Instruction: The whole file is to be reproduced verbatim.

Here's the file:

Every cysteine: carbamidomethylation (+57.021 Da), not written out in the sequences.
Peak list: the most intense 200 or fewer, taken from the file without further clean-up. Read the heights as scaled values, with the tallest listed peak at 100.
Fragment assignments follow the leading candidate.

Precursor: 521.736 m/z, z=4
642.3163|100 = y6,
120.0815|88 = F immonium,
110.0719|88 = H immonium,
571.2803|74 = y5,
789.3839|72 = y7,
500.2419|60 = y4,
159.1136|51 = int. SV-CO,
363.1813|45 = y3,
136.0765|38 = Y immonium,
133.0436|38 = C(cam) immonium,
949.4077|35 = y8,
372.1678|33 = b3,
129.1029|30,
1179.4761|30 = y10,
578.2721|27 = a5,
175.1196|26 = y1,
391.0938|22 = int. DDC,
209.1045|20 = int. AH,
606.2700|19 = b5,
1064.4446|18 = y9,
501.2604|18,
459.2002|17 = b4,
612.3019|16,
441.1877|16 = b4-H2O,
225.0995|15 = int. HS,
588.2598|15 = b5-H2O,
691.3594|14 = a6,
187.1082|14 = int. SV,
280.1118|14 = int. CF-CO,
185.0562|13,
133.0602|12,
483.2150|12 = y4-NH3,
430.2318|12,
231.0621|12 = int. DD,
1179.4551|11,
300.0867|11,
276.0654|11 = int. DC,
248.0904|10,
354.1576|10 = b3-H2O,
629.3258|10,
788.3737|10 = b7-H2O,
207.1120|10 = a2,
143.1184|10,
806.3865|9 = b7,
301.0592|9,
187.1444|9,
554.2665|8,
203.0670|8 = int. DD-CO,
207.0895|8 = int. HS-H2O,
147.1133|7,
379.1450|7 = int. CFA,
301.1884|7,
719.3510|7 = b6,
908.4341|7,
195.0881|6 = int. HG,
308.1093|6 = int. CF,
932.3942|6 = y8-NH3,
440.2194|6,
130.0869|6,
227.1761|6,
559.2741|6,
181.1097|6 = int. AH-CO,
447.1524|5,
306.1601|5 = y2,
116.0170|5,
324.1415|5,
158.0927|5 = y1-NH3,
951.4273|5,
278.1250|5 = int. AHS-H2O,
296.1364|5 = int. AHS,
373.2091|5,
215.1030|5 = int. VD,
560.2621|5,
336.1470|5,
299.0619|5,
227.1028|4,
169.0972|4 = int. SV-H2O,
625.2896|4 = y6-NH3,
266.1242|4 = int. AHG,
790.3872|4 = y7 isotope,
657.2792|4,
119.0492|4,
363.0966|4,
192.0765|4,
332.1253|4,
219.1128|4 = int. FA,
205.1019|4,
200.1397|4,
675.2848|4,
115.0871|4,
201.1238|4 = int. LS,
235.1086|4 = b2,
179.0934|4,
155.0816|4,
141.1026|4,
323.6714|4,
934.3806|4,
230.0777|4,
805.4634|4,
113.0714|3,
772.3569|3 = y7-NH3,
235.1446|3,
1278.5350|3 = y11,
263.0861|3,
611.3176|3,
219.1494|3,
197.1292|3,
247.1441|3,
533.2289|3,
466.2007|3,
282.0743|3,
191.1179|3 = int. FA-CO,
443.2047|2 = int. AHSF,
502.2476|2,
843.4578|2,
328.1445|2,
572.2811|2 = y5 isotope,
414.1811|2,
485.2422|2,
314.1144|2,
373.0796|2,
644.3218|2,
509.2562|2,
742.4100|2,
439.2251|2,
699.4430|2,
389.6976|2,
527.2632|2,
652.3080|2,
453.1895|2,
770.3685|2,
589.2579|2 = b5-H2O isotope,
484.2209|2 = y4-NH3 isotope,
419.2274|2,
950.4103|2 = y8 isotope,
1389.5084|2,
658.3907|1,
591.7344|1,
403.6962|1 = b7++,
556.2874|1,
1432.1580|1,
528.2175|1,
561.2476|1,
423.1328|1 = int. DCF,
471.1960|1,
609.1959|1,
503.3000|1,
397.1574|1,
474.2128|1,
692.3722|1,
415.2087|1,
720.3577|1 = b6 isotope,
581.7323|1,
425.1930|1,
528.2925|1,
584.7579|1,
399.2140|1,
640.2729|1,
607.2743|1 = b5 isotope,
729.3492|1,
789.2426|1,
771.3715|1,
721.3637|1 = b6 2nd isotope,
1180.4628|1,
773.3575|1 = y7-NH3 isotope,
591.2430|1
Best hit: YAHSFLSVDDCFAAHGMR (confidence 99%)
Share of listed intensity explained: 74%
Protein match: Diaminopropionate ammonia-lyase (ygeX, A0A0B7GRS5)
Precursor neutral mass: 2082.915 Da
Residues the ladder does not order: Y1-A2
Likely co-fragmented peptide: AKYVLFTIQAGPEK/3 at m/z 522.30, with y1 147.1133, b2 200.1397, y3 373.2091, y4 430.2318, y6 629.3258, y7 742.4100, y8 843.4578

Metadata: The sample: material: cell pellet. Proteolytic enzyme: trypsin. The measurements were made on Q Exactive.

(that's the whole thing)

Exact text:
Every cysteine: carbamidomethylation (+57.021 Da), not written out in the sequences.
Peak list: the most intense 200 or fewer, taken from the file without further clean-up. Read the heights as scaled values, with the tallest listed peak at 100.
Fragment assignments follow the leading candidate.

Precursor: 521.736 m/z, z=4
642.3163|100 = y6,
120.0815|88 = F immonium,
110.0719|88 = H immonium,
571.2803|74 = y5,
789.3839|72 = y7,
500.2419|60 = y4,
159.1136|51 = int. SV-CO,
363.1813|45 = y3,
136.0765|38 = Y immonium,
133.0436|38 = C(cam) immonium,
949.4077|35 = y8,
372.1678|33 = b3,
129.1029|30,
1179.4761|30 = y10,
578.2721|27 = a5,
175.1196|26 = y1,
391.0938|22 = int. DDC,
209.1045|20 = int. AH,
606.2700|19 = b5,
1064.4446|18 = y9,
501.2604|18,
459.2002|17 = b4,
612.3019|16,
441.1877|16 = b4-H2O,
225.0995|15 = int. HS,
588.2598|15 = b5-H2O,
691.3594|14 = a6,
187.1082|14 = int. SV,
280.1118|14 = int. CF-CO,
185.0562|13,
133.0602|12,
483.2150|12 = y4-NH3,
430.2318|12,
231.0621|12 = int. DD,
1179.4551|11,
300.0867|11,
276.0654|11 = int. DC,
248.0904|10,
354.1576|10 = b3-H2O,
629.3258|10,
788.3737|10 = b7-H2O,
207.1120|10 = a2,
143.1184|10,
806.3865|9 = b7,
301.0592|9,
187.1444|9,
554.2665|8,
203.0670|8 = int. DD-CO,
207.0895|8 = int. HS-H2O,
147.1133|7,
379.1450|7 = int. CFA,
301.1884|7,
719.3510|7 = b6,
908.4341|7,
195.0881|6 = int. HG,
308.1093|6 = int. CF,
932.3942|6 = y8-NH3,
440.2194|6,
130.0869|6,
227.1761|6,
559.2741|6,
181.1097|6 = int. AH-CO,
447.1524|5,
306.1601|5 = y2,
116.0170|5,
324.1415|5,
158.0927|5 = y1-NH3,
951.4273|5,
278.1250|5 = int. AHS-H2O,
296.1364|5 = int. AHS,
373.2091|5,
215.1030|5 = int. VD,
560.2621|5,
336.1470|5,
299.0619|5,
227.1028|4,
169.0972|4 = int. SV-H2O,
625.2896|4 = y6-NH3,
266.1242|4 = int. AHG,
790.3872|4 = y7 isotope,
657.2792|4,
119.0492|4,
363.0966|4,
192.0765|4,
332.1253|4,
219.1128|4 = int. FA,
205.1019|4,
200.1397|4,
675.2848|4,
115.0871|4,
201.1238|4 = int. LS,
235.1086|4 = b2,
179.0934|4,
155.0816|4,
141.1026|4,
323.6714|4,
934.3806|4,
230.0777|4,
805.4634|4,
113.0714|3,
772.3569|3 = y7-NH3,
235.1446|3,
1278.5350|3 = y11,
263.0861|3,
611.3176|3,
219.1494|3,
197.1292|3,
247.1441|3,
533.2289|3,
466.2007|3,
282.0743|3,
191.1179|3 = int. FA-CO,
443.2047|2 = int. AHSF,
502.2476|2,
843.4578|2,
328.1445|2,
572.2811|2 = y5 isotope,
414.1811|2,
485.2422|2,
314.1144|2,
373.0796|2,
644.3218|2,
509.2562|2,
742.4100|2,
439.2251|2,
699.4430|2,
389.6976|2,
527.2632|2,
652.3080|2,
453.1895|2,
770.3685|2,
589.2579|2 = b5-H2O isotope,
484.2209|2 = y4-NH3 isotope,
419.2274|2,
950.4103|2 = y8 isotope,
1389.5084|2,
658.3907|1,
591.7344|1,
403.6962|1 = b7++,
556.2874|1,
1432.1580|1,
528.2175|1,
561.2476|1,
423.1328|1 = int. DCF,
471.1960|1,
609.1959|1,
503.3000|1,
397.1574|1,
474.2128|1,
692.3722|1,
415.2087|1,
720.3577|1 = b6 isotope,
581.7323|1,
425.1930|1,
528.2925|1,
584.7579|1,
399.2140|1,
640.2729|1,
607.2743|1 = b5 isotope,
729.3492|1,
789.2426|1,
771.3715|1,
721.3637|1 = b6 2nd isotope,
1180.4628|1,
773.3575|1 = y7-NH3 isotope,
591.2430|1
Best hit: YAHSFLSVDDCFAAHGMR (confidence 99%)
Share of listed intensity explained: 74%
Protein match: Diaminopropionate ammonia-lyase (ygeX, A0A0B7GRS5)
Precursor neutral mass: 2082.915 Da
Residues the ladder does not order: Y1-A2
Likely co-fragmented peptide: AKYVLFTIQAGPEK/3 at m/z 522.30, with y1 147.1133, b2 200.1397, y3 373.2091, y4 430.2318, y6 629.3258, y7 742.4100, y8 843.4578

Metadata: The sample: material: cell pellet. Proteolytic enzyme: trypsin. The measurements were made on Q Exactive.